GEISS: There are a few beauties to getting older – you just really don’t give two Fs anymore. You take the bull by the horns. It just so happened that Howard was coming into Los Angeles shortly after we spoke. We sat down at a lunch and I explained my idea of looping in these women, kind of weaving in their stories. I thought it should look like something along the lines of The Vagina Monologues, because I had done that show.

KAGAN: Louisette had suggested that we do something like The Vagina Monologues, but to me it really resonated more like A Chorus Line in terms of telling stories through song and dance. So I recruited Susan Stroman, and she agreed.

SUSAN STROMAN: When Howard called me and told me about Louisette and the whole story, my first reaction was, Is this a musical? And Howard said, Look who I’m talking to – you did the Scottsboro Boys as a musical! So, you know, he was right. 

KAGAN: What Louisette was describing, the stories these women were telling, was about how dreams were dashed, how they had these budding careers that were shut down by these men, and how they dealt with processing the trauma over the years and the guilt they had for not acting sooner to prevent other women from falling. The frustration and shame they had for not being able to avoid becoming victims, the way it affected their relationships with their spouses and their families. It was the most emotional stuff I had really ever heard. To me, it just screamed out that this should be a musical.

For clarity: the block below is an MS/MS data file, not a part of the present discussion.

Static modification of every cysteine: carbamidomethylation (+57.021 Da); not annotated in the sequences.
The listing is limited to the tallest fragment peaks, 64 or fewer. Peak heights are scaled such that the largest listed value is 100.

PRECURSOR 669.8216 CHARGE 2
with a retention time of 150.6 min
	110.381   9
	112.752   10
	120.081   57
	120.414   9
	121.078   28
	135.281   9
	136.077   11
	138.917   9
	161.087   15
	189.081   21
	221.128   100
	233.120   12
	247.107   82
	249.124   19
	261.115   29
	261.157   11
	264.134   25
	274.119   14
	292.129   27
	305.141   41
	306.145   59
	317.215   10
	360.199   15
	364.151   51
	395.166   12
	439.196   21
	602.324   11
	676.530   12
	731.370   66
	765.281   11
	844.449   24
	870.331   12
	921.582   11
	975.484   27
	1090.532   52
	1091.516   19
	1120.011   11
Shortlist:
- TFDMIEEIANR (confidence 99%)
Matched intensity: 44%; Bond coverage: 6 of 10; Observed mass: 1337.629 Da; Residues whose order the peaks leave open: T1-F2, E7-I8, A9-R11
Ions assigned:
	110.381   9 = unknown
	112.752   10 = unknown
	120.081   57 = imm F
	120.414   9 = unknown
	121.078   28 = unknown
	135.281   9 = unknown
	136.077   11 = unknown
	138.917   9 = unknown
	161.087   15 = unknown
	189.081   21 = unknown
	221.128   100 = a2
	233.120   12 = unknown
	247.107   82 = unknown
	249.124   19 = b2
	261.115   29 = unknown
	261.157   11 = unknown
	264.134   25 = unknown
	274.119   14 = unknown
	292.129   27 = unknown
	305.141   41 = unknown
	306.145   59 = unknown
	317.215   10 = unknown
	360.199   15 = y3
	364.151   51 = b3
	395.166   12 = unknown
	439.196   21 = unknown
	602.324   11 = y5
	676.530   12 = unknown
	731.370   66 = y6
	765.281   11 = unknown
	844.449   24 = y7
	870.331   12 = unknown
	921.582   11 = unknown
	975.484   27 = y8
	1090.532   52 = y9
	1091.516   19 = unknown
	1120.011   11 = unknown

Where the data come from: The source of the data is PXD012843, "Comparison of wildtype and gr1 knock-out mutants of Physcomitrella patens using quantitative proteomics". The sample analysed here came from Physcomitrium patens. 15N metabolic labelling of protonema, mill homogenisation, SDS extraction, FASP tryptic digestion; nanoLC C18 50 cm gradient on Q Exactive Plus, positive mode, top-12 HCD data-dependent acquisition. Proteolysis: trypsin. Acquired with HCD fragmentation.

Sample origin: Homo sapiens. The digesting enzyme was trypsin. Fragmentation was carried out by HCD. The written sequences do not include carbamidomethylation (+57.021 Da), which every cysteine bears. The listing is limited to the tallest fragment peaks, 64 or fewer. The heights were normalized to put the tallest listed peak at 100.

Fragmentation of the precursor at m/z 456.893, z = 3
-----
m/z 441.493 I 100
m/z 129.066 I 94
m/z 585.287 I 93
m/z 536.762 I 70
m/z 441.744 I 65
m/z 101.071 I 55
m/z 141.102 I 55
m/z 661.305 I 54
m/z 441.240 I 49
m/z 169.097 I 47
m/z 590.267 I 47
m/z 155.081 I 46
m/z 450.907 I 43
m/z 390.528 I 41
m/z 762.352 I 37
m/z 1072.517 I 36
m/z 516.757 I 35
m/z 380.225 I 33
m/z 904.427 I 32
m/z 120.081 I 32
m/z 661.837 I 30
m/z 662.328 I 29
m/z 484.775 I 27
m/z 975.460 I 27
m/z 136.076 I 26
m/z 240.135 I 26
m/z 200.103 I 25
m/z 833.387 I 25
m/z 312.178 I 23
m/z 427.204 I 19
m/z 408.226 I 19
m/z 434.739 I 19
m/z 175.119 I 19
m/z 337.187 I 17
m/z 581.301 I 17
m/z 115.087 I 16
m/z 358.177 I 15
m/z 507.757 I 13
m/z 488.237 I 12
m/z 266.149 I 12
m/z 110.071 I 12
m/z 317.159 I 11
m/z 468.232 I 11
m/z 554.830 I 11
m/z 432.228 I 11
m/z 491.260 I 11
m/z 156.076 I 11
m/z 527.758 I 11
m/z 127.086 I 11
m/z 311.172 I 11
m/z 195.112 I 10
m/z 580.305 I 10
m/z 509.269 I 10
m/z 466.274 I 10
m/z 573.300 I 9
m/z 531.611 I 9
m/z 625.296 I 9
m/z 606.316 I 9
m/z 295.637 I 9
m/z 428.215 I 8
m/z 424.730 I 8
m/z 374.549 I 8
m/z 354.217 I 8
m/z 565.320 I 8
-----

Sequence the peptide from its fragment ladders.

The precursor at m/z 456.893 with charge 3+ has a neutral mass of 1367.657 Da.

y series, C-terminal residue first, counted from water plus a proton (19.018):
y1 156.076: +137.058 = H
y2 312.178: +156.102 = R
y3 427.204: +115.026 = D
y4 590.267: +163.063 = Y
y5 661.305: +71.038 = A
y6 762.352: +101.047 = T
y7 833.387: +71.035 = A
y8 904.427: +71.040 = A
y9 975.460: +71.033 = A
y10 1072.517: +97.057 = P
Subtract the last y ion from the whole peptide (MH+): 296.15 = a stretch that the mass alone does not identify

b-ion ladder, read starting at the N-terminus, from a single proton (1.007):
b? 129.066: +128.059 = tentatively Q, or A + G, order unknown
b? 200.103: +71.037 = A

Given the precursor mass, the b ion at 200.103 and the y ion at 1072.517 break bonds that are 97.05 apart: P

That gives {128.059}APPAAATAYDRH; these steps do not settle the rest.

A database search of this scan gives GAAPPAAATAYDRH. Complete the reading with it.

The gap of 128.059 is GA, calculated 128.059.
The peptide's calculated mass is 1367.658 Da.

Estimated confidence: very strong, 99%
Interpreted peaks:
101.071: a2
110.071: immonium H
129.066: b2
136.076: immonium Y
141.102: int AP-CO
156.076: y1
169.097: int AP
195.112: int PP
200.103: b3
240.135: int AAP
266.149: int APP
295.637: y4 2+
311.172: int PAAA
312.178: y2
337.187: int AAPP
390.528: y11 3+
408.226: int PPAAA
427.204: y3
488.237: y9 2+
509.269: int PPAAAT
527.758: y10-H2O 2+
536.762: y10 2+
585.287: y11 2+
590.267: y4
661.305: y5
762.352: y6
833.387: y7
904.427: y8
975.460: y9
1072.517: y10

GEISS: I mean, Cabaret is Nazi Germany, for God sakes.

STROMAN: Louisette gathered about 10 or 12 women who had either been sexually assaulted or raped by five very powerful men that we all know, and these women told us their stories and allowed us to record them so we could transcribe them. I was totally moved, and realized there was no turning back.

GEISS: About a month after Howard brought in Susan Stroman I said to him, you know who would be perfect for the music? Diane Warren. I work in real estate now, and one of my clients said Diane had bought a place in Malibu, and it was like that epiphany moment. A solid month later I was at a women’s summit in Los Angeles and she was there and performed “Until It Happens to You.” It was that kismet moment where you’re like, just go. So I ran up to her and told her about my idea, and she really liked that I was trying to loop in all these women and give something back to them as well. She said, Here’s my phone number.